Broke. Kaput. Dead. Finished. That is what it feels like when your small business runs out of cash. I would tell you to avoid that from happening, but that’s just stupidly obvious. The problem is that if you start a company, it likely will.
The painful fact is that eight out of 10 small businesses fail within the first 18 months. You know it is true because you see it happen all the time. If you are adventurous at heart and driven to entrepreneurship, it does not matter — you must start a company.
Despite the low odds for success, you forge ahead to pursue your dreams. You are the business and the business becomes you, so it hurts badly if it fails. But being left with massive debt as a constant reminder is excruciating.
Great optimism often leads entrepreneurs to get going in the first place and take on debt to fund their business. Because they have no idea how much they need, they raise or borrow as much as they can. But that is not always a wise decision.
So, how far in debt should your business go? I think the answer is simple. Only as far as you can afford to lose.
Considering that most businesses fail, how do you limit your losses if things go south?
100 customers say “Yes”
Go out and find customers who will get your business going. Now, while you would love to get paid before you start, that may not be possible in every industry. You can, however, tell people your story and explain how your idea will help them. You can ask for a pre-pay or find out whether they would commit to paying when you deliver. Having this validation will help you have confidence that you are really onto something.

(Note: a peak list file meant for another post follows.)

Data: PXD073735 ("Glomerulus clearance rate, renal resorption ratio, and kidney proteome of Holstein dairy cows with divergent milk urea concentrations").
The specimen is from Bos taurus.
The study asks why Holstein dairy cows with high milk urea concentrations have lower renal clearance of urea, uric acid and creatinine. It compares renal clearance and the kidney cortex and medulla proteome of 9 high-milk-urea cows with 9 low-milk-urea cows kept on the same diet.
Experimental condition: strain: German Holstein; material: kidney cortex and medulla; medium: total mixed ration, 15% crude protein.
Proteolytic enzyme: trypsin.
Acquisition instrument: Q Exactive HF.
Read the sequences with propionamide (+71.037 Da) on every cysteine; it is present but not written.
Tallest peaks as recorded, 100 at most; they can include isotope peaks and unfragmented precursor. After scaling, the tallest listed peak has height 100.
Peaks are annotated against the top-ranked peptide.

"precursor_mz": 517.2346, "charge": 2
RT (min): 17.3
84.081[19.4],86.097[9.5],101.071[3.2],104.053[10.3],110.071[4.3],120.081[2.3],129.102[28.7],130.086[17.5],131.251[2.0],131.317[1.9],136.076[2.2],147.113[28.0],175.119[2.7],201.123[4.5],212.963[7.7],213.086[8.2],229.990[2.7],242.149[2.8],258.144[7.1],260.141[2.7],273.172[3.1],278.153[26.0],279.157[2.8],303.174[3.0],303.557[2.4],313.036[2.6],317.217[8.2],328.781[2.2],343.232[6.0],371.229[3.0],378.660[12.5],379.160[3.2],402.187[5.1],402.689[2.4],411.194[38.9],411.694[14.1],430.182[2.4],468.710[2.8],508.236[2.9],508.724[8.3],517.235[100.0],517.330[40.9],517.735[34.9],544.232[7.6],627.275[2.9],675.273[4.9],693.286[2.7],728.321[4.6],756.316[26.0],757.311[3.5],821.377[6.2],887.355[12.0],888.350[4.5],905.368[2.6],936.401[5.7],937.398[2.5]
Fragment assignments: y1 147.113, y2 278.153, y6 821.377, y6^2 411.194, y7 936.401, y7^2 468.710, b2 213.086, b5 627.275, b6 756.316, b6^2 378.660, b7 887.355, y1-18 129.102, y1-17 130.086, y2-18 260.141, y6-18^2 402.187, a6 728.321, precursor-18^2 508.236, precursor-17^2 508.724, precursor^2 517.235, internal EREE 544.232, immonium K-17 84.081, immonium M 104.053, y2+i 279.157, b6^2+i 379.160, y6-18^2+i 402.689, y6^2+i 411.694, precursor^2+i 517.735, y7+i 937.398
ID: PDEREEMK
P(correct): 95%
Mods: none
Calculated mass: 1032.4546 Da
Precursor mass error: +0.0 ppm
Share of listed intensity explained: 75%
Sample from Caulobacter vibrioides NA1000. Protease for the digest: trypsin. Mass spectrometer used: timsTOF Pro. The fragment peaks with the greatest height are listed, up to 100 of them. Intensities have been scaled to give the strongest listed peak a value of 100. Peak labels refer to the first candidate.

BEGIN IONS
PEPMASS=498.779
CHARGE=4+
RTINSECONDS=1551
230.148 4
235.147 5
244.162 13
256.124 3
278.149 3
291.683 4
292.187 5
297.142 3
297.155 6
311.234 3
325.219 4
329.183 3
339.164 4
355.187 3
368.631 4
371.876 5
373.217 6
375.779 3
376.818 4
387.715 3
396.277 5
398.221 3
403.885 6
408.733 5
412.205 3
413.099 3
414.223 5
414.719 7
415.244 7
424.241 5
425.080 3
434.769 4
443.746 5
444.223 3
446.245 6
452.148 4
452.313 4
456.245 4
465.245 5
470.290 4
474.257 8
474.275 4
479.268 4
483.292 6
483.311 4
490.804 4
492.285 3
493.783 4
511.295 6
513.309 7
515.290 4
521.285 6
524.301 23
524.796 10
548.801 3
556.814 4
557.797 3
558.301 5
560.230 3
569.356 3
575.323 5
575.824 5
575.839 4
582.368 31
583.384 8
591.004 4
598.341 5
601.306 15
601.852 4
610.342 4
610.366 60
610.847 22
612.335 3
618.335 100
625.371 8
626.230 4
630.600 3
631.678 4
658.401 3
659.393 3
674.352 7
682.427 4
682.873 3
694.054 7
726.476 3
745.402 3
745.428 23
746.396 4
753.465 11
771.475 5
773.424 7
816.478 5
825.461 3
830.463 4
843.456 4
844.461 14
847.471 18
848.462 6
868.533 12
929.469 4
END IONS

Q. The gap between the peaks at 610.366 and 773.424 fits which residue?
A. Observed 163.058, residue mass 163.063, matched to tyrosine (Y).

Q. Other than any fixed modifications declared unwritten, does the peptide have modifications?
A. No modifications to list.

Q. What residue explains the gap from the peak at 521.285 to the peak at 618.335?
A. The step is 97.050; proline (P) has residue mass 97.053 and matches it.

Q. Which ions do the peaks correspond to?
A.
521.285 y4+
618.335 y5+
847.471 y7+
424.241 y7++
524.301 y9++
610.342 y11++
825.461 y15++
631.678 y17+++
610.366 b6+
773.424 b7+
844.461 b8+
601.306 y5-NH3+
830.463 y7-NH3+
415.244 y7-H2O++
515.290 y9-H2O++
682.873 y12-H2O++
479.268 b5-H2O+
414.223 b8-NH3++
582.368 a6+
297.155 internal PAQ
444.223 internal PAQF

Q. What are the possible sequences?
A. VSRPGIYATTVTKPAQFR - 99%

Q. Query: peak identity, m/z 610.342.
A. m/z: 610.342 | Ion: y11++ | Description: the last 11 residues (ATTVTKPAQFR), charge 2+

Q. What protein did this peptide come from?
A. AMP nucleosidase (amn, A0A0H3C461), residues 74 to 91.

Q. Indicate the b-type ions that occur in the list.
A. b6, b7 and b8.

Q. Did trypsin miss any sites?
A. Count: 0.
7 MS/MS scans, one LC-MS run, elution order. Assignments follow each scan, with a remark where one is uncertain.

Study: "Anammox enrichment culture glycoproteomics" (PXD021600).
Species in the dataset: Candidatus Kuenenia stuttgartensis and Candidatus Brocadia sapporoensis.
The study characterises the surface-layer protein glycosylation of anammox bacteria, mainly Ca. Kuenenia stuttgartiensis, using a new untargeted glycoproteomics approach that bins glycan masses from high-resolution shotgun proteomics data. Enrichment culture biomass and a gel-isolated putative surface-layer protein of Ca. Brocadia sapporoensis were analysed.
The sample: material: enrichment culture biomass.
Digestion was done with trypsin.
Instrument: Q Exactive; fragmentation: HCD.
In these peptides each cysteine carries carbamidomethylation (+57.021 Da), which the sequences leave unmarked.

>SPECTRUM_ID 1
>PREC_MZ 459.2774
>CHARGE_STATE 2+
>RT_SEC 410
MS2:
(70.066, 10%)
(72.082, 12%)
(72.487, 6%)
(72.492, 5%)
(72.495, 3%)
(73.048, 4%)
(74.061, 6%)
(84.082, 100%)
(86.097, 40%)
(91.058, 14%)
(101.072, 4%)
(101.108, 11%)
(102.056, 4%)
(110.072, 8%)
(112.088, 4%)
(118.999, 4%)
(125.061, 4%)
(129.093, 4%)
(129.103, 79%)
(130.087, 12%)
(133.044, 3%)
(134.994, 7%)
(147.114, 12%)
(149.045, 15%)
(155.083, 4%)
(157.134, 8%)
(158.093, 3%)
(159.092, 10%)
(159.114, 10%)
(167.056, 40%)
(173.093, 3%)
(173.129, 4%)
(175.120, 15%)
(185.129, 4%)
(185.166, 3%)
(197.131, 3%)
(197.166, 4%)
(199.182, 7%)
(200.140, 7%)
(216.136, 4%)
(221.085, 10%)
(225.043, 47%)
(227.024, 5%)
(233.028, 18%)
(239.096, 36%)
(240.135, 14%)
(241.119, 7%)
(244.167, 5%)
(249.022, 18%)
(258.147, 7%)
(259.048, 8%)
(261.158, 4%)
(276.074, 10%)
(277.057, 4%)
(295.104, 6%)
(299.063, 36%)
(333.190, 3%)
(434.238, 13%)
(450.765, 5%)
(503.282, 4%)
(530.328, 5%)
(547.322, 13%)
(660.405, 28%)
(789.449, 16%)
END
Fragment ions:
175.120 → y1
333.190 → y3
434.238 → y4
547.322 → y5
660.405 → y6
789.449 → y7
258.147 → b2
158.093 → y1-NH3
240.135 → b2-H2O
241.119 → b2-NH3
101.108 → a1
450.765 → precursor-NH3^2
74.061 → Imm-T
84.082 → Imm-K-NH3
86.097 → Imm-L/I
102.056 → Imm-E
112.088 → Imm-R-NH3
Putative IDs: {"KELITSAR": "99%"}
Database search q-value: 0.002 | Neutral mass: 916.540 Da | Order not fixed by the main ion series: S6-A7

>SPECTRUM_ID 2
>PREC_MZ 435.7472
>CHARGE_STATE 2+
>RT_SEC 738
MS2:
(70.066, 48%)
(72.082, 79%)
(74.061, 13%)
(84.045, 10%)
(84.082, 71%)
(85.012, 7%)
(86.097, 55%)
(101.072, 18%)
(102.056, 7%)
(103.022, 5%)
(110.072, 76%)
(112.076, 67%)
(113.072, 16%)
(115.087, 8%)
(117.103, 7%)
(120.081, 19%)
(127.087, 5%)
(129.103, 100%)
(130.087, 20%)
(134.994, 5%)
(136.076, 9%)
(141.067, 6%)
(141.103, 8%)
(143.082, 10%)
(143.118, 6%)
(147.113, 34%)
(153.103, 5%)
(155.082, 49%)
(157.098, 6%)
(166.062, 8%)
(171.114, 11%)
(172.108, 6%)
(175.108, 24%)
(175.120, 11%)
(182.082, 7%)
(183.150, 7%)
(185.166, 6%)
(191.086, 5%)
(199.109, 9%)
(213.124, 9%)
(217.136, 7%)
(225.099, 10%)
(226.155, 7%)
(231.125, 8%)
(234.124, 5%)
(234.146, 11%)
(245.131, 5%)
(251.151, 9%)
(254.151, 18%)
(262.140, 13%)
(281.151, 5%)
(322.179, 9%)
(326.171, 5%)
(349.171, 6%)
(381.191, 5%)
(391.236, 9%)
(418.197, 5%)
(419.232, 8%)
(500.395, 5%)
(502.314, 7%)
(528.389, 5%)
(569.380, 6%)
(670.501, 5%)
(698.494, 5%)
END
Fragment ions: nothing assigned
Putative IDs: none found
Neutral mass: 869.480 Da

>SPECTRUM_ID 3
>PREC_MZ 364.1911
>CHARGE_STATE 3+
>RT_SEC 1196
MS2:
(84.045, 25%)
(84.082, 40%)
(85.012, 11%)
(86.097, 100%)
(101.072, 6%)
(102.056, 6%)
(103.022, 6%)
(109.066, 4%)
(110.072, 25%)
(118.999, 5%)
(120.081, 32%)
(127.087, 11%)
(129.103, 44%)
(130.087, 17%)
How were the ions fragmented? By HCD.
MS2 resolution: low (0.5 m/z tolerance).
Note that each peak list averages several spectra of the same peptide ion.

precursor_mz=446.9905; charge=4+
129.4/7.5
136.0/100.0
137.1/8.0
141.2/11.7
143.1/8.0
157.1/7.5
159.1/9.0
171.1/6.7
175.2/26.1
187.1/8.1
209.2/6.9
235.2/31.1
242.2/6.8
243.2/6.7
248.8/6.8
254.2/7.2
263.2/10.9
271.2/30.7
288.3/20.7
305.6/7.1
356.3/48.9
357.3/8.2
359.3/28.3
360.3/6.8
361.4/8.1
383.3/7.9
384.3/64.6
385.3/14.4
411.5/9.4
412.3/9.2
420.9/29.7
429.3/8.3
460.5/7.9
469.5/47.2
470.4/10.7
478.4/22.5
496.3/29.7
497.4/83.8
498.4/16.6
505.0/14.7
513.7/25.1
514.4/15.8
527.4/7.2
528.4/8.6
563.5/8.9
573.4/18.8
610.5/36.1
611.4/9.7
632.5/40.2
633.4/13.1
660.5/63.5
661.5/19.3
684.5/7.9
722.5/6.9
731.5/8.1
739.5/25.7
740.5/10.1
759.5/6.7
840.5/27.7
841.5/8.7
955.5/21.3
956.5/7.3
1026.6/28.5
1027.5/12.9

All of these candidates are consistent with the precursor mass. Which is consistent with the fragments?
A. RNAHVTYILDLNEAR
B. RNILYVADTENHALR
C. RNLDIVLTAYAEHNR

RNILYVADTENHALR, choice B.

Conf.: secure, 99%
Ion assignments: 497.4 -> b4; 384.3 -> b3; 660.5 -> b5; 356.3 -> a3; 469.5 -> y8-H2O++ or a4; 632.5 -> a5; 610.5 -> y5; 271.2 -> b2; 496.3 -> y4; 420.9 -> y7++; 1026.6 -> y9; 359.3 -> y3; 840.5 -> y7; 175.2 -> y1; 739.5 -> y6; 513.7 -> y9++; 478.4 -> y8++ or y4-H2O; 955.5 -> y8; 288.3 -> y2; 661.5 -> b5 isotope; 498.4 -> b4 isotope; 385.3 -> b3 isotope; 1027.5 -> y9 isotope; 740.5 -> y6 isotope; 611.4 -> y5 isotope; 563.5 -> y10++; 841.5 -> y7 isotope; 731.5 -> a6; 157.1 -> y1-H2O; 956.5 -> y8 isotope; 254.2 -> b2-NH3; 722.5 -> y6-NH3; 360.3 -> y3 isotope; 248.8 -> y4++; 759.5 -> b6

First one focus, second one free
Focus every day on what will create the most value for your business. That will help you decide where to put your energy and money. Very likely, there are a few key decisions and actions that you need to make every day that will move your business forward. Do those first — the second and third value-creators will follow.
I am not saying that you should be cheap, but please consider every dollar that you spend. This may mean putting off hiring or purchases that are not critical to your success right now, even though it might be something you really want. Only spend money when there is no other way around it. Break yourself and your employees with effort, and only expand when you are hurting the business more by avoiding growth than embracing it.
As a guy who has founded and been fortunate enough to build a few successful companies, I know that people do not start businesses to lose money. We start businesses to have an impact, work with great people, and leave a legacy. But I also know that businesses typically go down in flames.
My hope is that you will create a billion-dollar company. I also hope that if you have the spirit to start a company and it does not work out, that you are left debt-free.
Every business venture carries some element of risk. However, a failed startup should never break or “broke” you.
How much debt do you think an emerging business should take?